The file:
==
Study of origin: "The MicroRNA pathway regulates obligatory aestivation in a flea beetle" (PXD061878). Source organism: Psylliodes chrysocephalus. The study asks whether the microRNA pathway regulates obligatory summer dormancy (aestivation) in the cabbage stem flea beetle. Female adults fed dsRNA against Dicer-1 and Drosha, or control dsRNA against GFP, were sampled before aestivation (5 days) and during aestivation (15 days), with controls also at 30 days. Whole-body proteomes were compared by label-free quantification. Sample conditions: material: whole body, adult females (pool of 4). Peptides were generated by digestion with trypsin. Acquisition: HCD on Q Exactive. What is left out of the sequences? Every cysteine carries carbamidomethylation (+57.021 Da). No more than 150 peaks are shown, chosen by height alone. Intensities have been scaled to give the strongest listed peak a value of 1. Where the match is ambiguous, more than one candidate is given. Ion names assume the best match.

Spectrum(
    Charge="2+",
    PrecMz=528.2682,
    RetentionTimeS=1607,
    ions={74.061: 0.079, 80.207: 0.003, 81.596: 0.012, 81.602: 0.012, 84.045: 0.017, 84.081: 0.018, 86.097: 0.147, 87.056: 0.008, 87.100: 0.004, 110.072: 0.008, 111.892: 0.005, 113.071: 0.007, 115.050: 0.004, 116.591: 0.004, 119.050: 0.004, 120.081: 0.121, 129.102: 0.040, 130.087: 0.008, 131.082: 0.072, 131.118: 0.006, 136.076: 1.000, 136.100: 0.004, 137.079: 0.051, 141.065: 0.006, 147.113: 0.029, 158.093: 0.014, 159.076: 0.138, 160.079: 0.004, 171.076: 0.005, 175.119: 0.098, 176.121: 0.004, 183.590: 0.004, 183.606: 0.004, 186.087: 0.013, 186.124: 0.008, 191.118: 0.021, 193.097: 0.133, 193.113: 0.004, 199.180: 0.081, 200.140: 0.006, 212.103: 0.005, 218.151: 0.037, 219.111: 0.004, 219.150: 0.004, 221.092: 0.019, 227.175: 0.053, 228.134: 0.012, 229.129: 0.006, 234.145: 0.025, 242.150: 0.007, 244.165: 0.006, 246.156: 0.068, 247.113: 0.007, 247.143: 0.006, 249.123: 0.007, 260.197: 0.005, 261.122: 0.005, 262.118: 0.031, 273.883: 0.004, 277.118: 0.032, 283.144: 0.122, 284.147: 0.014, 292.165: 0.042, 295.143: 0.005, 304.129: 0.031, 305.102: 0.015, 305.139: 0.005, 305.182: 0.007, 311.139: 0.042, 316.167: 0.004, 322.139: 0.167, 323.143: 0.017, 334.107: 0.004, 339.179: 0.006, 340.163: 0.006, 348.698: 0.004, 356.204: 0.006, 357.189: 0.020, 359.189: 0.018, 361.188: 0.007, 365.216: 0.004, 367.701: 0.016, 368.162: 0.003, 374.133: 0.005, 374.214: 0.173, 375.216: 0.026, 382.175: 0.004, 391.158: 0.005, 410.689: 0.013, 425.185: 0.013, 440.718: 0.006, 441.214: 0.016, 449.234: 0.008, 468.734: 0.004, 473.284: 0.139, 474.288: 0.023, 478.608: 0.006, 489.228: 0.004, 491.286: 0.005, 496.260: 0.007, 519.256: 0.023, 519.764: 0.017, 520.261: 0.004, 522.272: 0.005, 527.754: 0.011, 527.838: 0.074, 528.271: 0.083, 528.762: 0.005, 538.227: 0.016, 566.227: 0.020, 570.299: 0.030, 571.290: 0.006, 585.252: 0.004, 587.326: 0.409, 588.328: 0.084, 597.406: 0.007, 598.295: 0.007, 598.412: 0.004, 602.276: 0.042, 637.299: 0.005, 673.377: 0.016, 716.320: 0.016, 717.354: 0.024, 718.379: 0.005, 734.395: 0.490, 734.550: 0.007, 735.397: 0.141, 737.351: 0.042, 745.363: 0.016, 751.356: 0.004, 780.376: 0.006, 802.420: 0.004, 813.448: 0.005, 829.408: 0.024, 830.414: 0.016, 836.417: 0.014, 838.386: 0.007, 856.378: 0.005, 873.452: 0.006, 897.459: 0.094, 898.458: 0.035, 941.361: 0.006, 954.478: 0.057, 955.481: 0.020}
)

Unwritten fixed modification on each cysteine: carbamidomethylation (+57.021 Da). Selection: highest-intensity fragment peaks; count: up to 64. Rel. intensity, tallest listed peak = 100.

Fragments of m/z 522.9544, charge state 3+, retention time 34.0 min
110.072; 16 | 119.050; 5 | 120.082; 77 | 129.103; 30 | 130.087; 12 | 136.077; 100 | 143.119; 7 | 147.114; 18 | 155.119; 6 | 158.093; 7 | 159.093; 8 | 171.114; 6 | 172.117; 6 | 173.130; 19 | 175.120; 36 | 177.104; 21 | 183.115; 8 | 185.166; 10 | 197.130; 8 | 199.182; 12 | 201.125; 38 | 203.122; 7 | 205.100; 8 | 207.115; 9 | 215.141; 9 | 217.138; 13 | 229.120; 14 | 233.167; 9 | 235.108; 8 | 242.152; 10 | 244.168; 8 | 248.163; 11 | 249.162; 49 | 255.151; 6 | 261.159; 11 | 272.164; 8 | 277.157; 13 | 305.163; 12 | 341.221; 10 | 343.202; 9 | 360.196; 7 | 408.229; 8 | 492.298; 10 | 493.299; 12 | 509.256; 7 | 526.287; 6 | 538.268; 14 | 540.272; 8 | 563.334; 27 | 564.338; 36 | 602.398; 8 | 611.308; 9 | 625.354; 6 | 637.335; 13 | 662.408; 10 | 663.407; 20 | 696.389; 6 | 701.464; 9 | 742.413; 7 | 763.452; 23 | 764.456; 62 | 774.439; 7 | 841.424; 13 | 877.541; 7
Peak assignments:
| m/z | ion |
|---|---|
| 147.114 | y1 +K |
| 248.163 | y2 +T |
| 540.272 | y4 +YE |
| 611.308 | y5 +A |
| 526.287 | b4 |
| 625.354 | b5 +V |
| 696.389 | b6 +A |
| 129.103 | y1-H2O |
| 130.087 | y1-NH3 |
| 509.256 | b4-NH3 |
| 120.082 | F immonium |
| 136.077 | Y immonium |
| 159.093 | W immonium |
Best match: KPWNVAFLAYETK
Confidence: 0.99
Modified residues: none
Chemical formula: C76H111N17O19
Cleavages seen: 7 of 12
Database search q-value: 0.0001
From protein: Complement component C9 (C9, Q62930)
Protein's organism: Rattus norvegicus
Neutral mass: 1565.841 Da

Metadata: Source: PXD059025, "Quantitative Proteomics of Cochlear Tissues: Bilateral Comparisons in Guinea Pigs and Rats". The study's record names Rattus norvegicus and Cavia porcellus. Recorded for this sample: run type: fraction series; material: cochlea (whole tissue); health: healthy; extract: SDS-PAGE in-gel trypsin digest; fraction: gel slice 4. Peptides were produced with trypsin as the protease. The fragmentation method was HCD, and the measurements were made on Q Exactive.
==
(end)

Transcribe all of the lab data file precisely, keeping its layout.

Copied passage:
Study of origin: "The MicroRNA pathway regulates obligatory aestivation in a flea beetle" (PXD061878). Source organism: Psylliodes chrysocephalus. The study asks whether the microRNA pathway regulates obligatory summer dormancy (aestivation) in the cabbage stem flea beetle. Female adults fed dsRNA against Dicer-1 and Drosha, or control dsRNA against GFP, were sampled before aestivation (5 days) and during aestivation (15 days), with controls also at 30 days. Whole-body proteomes were compared by label-free quantification. Sample conditions: material: whole body, adult females (pool of 4). Peptides were generated by digestion with trypsin. Acquisition: HCD on Q Exactive. What is left out of the sequences? Every cysteine carries carbamidomethylation (+57.021 Da). No more than 150 peaks are shown, chosen by height alone. Intensities have been scaled to give the strongest listed peak a value of 1. Where the match is ambiguous, more than one candidate is given. Ion names assume the best match.

Spectrum(
    Charge="2+",
    PrecMz=528.2682,
    RetentionTimeS=1607,
    ions={74.061: 0.079, 80.207: 0.003, 81.596: 0.012, 81.602: 0.012, 84.045: 0.017, 84.081: 0.018, 86.097: 0.147, 87.056: 0.008, 87.100: 0.004, 110.072: 0.008, 111.892: 0.005, 113.071: 0.007, 115.050: 0.004, 116.591: 0.004, 119.050: 0.004, 120.081: 0.121, 129.102: 0.040, 130.087: 0.008, 131.082: 0.072, 131.118: 0.006, 136.076: 1.000, 136.100: 0.004, 137.079: 0.051, 141.065: 0.006, 147.113: 0.029, 158.093: 0.014, 159.076: 0.138, 160.079: 0.004, 171.076: 0.005, 175.119: 0.098, 176.121: 0.004, 183.590: 0.004, 183.606: 0.004, 186.087: 0.013, 186.124: 0.008, 191.118: 0.021, 193.097: 0.133, 193.113: 0.004, 199.180: 0.081, 200.140: 0.006, 212.103: 0.005, 218.151: 0.037, 219.111: 0.004, 219.150: 0.004, 221.092: 0.019, 227.175: 0.053, 228.134: 0.012, 229.129: 0.006, 234.145: 0.025, 242.150: 0.007, 244.165: 0.006, 246.156: 0.068, 247.113: 0.007, 247.143: 0.006, 249.123: 0.007, 260.197: 0.005, 261.122: 0.005, 262.118: 0.031, 273.883: 0.004, 277.118: 0.032, 283.144: 0.122, 284.147: 0.014, 292.165: 0.042, 295.143: 0.005, 304.129: 0.031, 305.102: 0.015, 305.139: 0.005, 305.182: 0.007, 311.139: 0.042, 316.167: 0.004, 322.139: 0.167, 323.143: 0.017, 334.107: 0.004, 339.179: 0.006, 340.163: 0.006, 348.698: 0.004, 356.204: 0.006, 357.189: 0.020, 359.189: 0.018, 361.188: 0.007, 365.216: 0.004, 367.701: 0.016, 368.162: 0.003, 374.133: 0.005, 374.214: 0.173, 375.216: 0.026, 382.175: 0.004, 391.158: 0.005, 410.689: 0.013, 425.185: 0.013, 440.718: 0.006, 441.214: 0.016, 449.234: 0.008, 468.734: 0.004, 473.284: 0.139, 474.288: 0.023, 478.608: 0.006, 489.228: 0.004, 491.286: 0.005, 496.260: 0.007, 519.256: 0.023, 519.764: 0.017, 520.261: 0.004, 522.272: 0.005, 527.754: 0.011, 527.838: 0.074, 528.271: 0.083, 528.762: 0.005, 538.227: 0.016, 566.227: 0.020, 570.299: 0.030, 571.290: 0.006, 585.252: 0.004, 587.326: 0.409, 588.328: 0.084, 597.406: 0.007, 598.295: 0.007, 598.412: 0.004, 602.276: 0.042, 637.299: 0.005, 673.377: 0.016, 716.320: 0.016, 717.354: 0.024, 718.379: 0.005, 734.395: 0.490, 734.550: 0.007, 735.397: 0.141, 737.351: 0.042, 745.363: 0.016, 751.356: 0.004, 780.376: 0.006, 802.420: 0.004, 813.448: 0.005, 829.408: 0.024, 830.414: 0.016, 836.417: 0.014, 838.386: 0.007, 856.378: 0.005, 873.452: 0.006, 897.459: 0.094, 898.458: 0.035, 941.361: 0.006, 954.478: 0.057, 955.481: 0.020}
)

Unwritten fixed modification on each cysteine: carbamidomethylation (+57.021 Da). Selection: highest-intensity fragment peaks; count: up to 64. Rel. intensity, tallest listed peak = 100.

Fragments of m/z 522.9544, charge state 3+, retention time 34.0 min
110.072; 16 | 119.050; 5 | 120.082; 77 | 129.103; 30 | 130.087; 12 | 136.077; 100 | 143.119; 7 | 147.114; 18 | 155.119; 6 | 158.093; 7 | 159.093; 8 | 171.114; 6 | 172.117; 6 | 173.130; 19 | 175.120; 36 | 177.104; 21 | 183.115; 8 | 185.166; 10 | 197.130; 8 | 199.182; 12 | 201.125; 38 | 203.122; 7 | 205.100; 8 | 207.115; 9 | 215.141; 9 | 217.138; 13 | 229.120; 14 | 233.167; 9 | 235.108; 8 | 242.152; 10 | 244.168; 8 | 248.163; 11 | 249.162; 49 | 255.151; 6 | 261.159; 11 | 272.164; 8 | 277.157; 13 | 305.163; 12 | 341.221; 10 | 343.202; 9 | 360.196; 7 | 408.229; 8 | 492.298; 10 | 493.299; 12 | 509.256; 7 | 526.287; 6 | 538.268; 14 | 540.272; 8 | 563.334; 27 | 564.338; 36 | 602.398; 8 | 611.308; 9 | 625.354; 6 | 637.335; 13 | 662.408; 10 | 663.407; 20 | 696.389; 6 | 701.464; 9 | 742.413; 7 | 763.452; 23 | 764.456; 62 | 774.439; 7 | 841.424; 13 | 877.541; 7
Peak assignments:
| m/z | ion |
|---|---|
| 147.114 | y1 +K |
| 248.163 | y2 +T |
| 540.272 | y4 +YE |
| 611.308 | y5 +A |
| 526.287 | b4 |
| 625.354 | b5 +V |
| 696.389 | b6 +A |
| 129.103 | y1-H2O |
| 130.087 | y1-NH3 |
| 509.256 | b4-NH3 |
| 120.082 | F immonium |
| 136.077 | Y immonium |
| 159.093 | W immonium |
Best match: KPWNVAFLAYETK
Confidence: 0.99
Modified residues: none
Chemical formula: C76H111N17O19
Cleavages seen: 7 of 12
Database search q-value: 0.0001
From protein: Complement component C9 (C9, Q62930)
Protein's organism: Rattus norvegicus
Neutral mass: 1565.841 Da

Metadata: Source: PXD059025, "Quantitative Proteomics of Cochlear Tissues: Bilateral Comparisons in Guinea Pigs and Rats". The study's record names Rattus norvegicus and Cavia porcellus. Recorded for this sample: run type: fraction series; material: cochlea (whole tissue); health: healthy; extract: SDS-PAGE in-gel trypsin digest; fraction: gel slice 4. Peptides were produced with trypsin as the protease. The fragmentation method was HCD, and the measurements were made on Q Exactive.